Beyond the halfway point the O’Reilly has thickened up a bit, with a bit of the tang of an oak barrel, and some paperbark tree. There is a hint of leather and a little coffee. It leaves a dusty dryness on the palette. I’m sipping on a chocolate milkshake which would take the edge off the cigar reasonably well, but there’s not a lot of edge to take off.

Argus, an old friend, came to stay with me for a few days while I was in China. He had done an Arts degree and, possibly the first person to wind up employed in that field without teaching it, had found himself a job at a history company; a private company that for a fee would research the history of whatever it was their clients were interested in (it has since gone bankrupt). I took him out to one of the Gourmet Society’s dinners, and introduced him to The Chairman, who looked my friend up and down and asked what he did for a living.
“I’m a historian,” Argus replied.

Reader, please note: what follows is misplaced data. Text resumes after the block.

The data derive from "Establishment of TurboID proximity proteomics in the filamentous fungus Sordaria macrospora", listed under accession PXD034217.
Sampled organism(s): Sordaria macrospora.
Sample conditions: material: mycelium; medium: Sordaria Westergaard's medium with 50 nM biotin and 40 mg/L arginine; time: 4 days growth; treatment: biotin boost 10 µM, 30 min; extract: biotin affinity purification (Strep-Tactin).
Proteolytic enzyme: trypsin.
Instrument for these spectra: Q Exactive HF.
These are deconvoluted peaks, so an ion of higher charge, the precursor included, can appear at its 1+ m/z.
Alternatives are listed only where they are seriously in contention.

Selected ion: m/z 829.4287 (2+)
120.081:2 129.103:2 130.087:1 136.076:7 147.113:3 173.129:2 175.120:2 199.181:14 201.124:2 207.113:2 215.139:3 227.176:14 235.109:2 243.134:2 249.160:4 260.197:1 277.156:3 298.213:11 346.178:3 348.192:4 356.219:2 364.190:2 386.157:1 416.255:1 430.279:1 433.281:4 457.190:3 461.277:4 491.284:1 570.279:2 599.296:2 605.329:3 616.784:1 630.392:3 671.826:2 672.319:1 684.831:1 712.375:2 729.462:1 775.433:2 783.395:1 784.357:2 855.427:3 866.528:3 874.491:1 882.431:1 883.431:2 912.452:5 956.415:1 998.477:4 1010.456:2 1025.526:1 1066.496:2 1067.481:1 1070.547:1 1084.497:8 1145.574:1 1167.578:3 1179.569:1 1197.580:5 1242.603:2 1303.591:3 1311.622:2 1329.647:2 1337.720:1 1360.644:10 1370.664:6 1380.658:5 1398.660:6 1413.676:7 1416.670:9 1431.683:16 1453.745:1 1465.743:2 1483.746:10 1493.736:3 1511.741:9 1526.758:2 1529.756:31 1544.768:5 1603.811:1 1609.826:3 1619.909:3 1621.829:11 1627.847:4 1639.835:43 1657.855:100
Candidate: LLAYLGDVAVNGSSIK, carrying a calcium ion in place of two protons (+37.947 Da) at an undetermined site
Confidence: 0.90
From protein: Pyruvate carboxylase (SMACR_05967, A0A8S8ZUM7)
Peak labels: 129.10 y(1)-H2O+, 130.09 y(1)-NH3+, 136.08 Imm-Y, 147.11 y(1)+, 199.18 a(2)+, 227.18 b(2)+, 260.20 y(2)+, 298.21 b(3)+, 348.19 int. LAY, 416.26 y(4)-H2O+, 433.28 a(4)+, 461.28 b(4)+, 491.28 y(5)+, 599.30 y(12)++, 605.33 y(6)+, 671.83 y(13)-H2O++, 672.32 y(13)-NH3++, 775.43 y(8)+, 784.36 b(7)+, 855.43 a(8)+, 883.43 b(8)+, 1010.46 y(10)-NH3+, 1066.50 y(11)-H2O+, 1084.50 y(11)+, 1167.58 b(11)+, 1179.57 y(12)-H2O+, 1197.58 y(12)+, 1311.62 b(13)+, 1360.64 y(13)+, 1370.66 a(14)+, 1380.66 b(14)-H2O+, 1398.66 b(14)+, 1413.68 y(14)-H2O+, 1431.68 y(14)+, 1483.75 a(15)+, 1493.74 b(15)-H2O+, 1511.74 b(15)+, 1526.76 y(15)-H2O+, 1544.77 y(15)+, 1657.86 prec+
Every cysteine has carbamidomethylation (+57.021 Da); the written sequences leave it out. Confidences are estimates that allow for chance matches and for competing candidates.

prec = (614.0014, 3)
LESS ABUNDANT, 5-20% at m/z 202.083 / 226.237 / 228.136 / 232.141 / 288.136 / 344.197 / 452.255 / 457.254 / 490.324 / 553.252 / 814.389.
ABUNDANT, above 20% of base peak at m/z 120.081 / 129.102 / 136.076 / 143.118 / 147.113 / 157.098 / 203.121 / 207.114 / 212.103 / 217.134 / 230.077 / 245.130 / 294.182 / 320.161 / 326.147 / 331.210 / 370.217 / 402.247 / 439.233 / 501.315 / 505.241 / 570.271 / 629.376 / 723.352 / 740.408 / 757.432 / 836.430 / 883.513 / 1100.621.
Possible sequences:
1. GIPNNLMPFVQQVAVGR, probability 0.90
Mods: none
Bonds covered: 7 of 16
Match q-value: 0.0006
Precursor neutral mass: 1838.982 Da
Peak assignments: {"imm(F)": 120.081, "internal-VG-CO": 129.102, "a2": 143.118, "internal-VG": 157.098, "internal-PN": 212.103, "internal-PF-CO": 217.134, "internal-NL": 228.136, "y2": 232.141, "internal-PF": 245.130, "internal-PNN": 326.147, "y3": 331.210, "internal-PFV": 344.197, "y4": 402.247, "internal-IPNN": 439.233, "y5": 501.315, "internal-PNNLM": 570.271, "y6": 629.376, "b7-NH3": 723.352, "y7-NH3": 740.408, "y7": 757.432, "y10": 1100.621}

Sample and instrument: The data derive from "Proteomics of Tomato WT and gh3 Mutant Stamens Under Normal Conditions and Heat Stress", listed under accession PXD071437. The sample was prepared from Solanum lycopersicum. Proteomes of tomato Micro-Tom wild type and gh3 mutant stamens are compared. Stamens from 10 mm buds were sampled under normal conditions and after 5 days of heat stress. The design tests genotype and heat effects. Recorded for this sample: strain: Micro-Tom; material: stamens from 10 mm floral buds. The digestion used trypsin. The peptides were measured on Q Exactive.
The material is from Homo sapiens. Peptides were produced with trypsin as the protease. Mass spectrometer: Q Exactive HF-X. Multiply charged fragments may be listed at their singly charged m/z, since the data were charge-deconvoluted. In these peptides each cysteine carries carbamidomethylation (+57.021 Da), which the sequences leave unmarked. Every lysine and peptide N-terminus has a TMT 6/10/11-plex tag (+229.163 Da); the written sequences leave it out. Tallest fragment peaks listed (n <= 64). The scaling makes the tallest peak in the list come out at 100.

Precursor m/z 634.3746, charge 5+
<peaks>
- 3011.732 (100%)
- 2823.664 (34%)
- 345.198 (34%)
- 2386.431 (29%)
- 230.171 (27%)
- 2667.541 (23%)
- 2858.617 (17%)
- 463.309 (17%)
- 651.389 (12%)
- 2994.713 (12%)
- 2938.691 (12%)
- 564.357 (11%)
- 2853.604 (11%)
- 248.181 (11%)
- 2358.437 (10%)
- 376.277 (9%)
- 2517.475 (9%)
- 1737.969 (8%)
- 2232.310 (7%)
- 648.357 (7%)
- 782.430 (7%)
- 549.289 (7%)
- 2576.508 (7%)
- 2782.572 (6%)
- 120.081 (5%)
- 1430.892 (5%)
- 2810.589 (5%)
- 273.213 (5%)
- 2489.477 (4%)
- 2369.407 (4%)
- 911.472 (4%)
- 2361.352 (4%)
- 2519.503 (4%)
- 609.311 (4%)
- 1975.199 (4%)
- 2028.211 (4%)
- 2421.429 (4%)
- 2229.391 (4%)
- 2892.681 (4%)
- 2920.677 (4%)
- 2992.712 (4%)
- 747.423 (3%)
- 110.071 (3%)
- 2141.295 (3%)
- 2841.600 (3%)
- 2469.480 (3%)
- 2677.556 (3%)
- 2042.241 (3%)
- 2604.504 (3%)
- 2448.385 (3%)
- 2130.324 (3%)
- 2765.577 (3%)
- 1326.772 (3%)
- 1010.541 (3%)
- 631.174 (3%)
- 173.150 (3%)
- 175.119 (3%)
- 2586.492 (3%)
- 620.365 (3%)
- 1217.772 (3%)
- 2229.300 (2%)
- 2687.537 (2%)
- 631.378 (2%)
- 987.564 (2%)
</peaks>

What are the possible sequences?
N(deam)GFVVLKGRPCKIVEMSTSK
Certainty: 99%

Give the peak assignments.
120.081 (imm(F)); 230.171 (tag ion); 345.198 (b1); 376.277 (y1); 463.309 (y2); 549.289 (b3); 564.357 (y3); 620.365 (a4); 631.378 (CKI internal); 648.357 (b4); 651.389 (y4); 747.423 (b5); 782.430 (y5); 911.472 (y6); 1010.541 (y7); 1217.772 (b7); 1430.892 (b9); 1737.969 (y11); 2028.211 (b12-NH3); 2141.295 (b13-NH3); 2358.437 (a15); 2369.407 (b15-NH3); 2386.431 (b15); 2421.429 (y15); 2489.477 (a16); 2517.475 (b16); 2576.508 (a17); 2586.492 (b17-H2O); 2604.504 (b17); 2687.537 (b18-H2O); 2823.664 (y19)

“Oh, very interesting,” intoned The Chairman. “Tell me, is it true that all Australians are descended from Criminals?”

The next night I took Argus out with my other circle of friends, this one not made up of the Chinese glitterati, but rather a group of expat English teachers, outcasts from occidental society, and villains and deviants of the highest order. I introduced Argus to Sal, a cockney brawler from the old country, who looked him up and down and asked what he did for a living.
“I’m a historian,” Argus replied.
“Oh, very interesting,” intoned Sal. “Tell me, what do you think of Hitler then? He got the job done, didn’t he?”

San Cristobal de la Habana O’Reilly Colección Habanos 2009 final third

The O’Reilly’s final inch is very dirty, thick tar and ash, inevitable in a 56 ring cigar. Ten years of age might take away some of this messy ending, but I can’t imagine it’d do much for the rest of the cigar, which has been lightly flavoured throughout – if anything it’d reduce it to a very light, inoffensive grassy cigar. In the end, there is nothing wrong with the San Cristobal de la Habana O’Reilly, but there’s not a lot to distinguish it either. Perhaps the best use for these is as gifts for friends, a memorable calling card to hand out as a greeting. Perhaps if you’re lucky someone will give you a nice Cohiba in return.

San Cristobal de la Habana O’Reilly Colección Habanos 2009 nub

San Cristobal de la Habana O’Reilly Colección Habanos 2009 on the Cuban Cigar Website

Cohiba Sublimes Extra Colección Habanos 2008